But it is illegal. The State of California has classified hogs as big game animals, which means they’re to be treated no differently than mule deer or tule elk. Most of us wouldn’t think to sneak up and catch a fawn or an elk calf after chasing off the adults. We have to treat hogs the same way.
Word to the wise.
May 7, 2012
Here’s another one from my friend, Bruce, over in Hawaii. I’m sure glad to hear that someone is hunting these days.
The Big Island of Hawaii is full of surprises. Most people picture Hawaii as being white sandy beaches, palm trees, blue water, jungle—you know the picture. But the Big Island also has territory that looks just like the rainforest of Washington or SE Alaska, towering conifers that block out the sun and patches of fern here and there on the pine-needled ground. I left my home at 4:00 AM and was driving down a rutted 4WD road an hour and a half later. By 6:30, half an hour after sunrise, I was parked in the grassy rolling hills just outside Laupahoehoe Forest Reserve. This is public hunting but I never, ever see another hunter and it’s beautiful country, starting with the pine forest along the fence line and transitioning into jungle as you hike downhill. It’s about 6000 feet where I park and about 4800 feet where I eventually end up. This hunt was shorter, however, much, much shorter.
I loaded my Winchester 100 with handloaded, small base .308’s [I use the special small base dies, otherwise this autoloader is notorious for jamming. It doesn’t jam at all with the small base cartridges.] I hiked down into the dark and gloomy pine forest and hadn’t covered more than 200 yards when a small boar trotted along about 50 yards in front of me. I took a quick offhand shot and the pig dropped. Nothing big, maybe 125 pounds, but a good start to a day of hunting and succulent meat for smoking. I boned out the best cuts and hiked back to the truck. Once the meat was in the cooler, I hiked back into the pine forest and still-hunted for the next 3 hours. I ran into two sows with little ones and then a pair of siblings in the 50-pound class, nothing I wanted to interfere with.
It was time for a nap, so I laid my poncho on a grassy knoll overlooking a valley. An hour later, my nap was cut short by the sound of breaking branches. I sat up and a grizzled boar—gray along his back and gray in the muzzle—ran down the knoll within 20 feet of me and then disappeared into the berry vines along the valley floor. I didn’t even have time to touch my rifle. It began to drizzle so I started the hike back up to the truck and ran into a third sow and her little ones. All these piglets were a good sign. There are no predators, other than human hunters, in the Hawaiian jungle and these little pigs would grow up quickly.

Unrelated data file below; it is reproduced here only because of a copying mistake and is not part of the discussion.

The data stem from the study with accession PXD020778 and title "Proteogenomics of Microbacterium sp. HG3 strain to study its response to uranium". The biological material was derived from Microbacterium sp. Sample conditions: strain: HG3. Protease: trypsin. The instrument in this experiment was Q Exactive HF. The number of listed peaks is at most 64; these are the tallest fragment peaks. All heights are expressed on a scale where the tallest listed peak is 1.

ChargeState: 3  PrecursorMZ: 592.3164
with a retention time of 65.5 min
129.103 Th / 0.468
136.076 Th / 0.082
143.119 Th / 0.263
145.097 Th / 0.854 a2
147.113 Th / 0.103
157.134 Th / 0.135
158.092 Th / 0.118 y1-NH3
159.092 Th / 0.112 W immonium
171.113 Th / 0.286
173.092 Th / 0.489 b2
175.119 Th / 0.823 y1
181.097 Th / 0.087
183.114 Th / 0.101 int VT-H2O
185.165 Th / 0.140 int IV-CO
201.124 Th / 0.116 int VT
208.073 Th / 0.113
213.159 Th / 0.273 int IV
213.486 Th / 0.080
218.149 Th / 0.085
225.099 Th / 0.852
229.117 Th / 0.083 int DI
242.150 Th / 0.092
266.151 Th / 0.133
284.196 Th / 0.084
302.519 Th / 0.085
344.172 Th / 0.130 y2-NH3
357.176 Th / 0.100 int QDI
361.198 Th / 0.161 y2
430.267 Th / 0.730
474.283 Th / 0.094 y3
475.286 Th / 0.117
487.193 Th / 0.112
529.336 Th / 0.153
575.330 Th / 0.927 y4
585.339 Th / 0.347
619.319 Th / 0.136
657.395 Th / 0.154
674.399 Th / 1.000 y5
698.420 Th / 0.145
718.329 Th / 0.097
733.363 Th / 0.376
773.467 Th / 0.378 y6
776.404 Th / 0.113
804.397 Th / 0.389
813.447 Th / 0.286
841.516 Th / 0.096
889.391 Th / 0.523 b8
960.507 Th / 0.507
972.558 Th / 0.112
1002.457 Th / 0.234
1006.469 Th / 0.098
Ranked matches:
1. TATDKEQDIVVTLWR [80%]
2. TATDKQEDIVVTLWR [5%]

I made it back to the truck and changed into dry clothes. All the way back home I was thinking about Kalua pork, wrapped in green ti leaves and smoked ever so slowly over a glowing bed of charcoal.
Just another day of hunting on the Big Island.
Aloha for now.
May 4, 2012
No, I haven’t fallen off the edge of the earth… even though it feels like it sometimes. It’s never a good sign when I have to lay in bed when I wake up, struggling to figure out where I am and what I’m doing here.
That’s a laugh. The closest I’ve been to that was the elk loin chop I had for dinner last night here at the hotel. Good stuff, for a farm-raised elk, but nowhere near the satisfaction or fulfillment of hitting the woods with gun or bow in hand. I’m starting to wonder if I even remember how to shoot… much less skin and dress a critter.
Wah wah wah… enough whining.
So, it’s back to CA for a week, and then back to Texas next weekend. Really looking forward to settling back into my Hill Country haven.
In the meantime, have a great weekend! If you get out to hunt something, send me a picture and a short story about your trip. If nothing else, at least I’ll be able to live a little vicariously through your adventures!
May 1, 2012
Well, if you’re paying attention and quick on the draw, here’s a chance to get some lead-free ammo for little more than a few moments of your time. The Ventana Wildlife Society is doing it again, giving away lead-free ammo for the asking… with a little more of a catch this time. This stuff isn’t free, and they’re doing what they can, but supplies (and funds) are limited so, read below and, if you’re interested, get your request in there!
In March of this year, Ventana Wildlife Society announced a free, nonlead ammunition giveaway for residents of Monterey and San Benito Counties and quickly discovered that the demand exhausted our supply (we spent our budget of $37,000 in one day). Since then, we raised another $15,000 that can go toward nonlead bullets. I’d like to thank the Monterey County Fish and Game Commission for their recent $5,000 contribution. The rest of the funding was made available by private individuals who care about hunting, ranching and wildlife.
Hunting and ranching has a long tradition in conservation and by using nonlead ammunition, we are continuing that tradition. We are convinced that lead from spent ammunition is the number one problem facing condors in the wild due to ingestion of lead fragments found in their food. We want to help hunters and ranchers to make a lasting switch to nonlead ammunition so that condors can survive in the wild on their own again.
This is the reason why we’re handing out free nonlead ammunition again! Starting today, May 1, 2012, we have opened a raffle drawing to win two, free boxes of nonlead ammunition. We’ll give out 100 orders (two boxes each) in May 2012 and another 100 orders in June 2012. If we could hand out free nonlead bullets to everyone, we would. We decided a raffle was the best way to go to make it fair to all those interested in receiving nonlead ammunition in central California. To everyone that is making the switch to nonlead ammunition, whether on your own or with our help, cheers to you!
To submit your entry into the raffle, go to http://ventanaws.org/ammunition/
Ventana Wildlife Society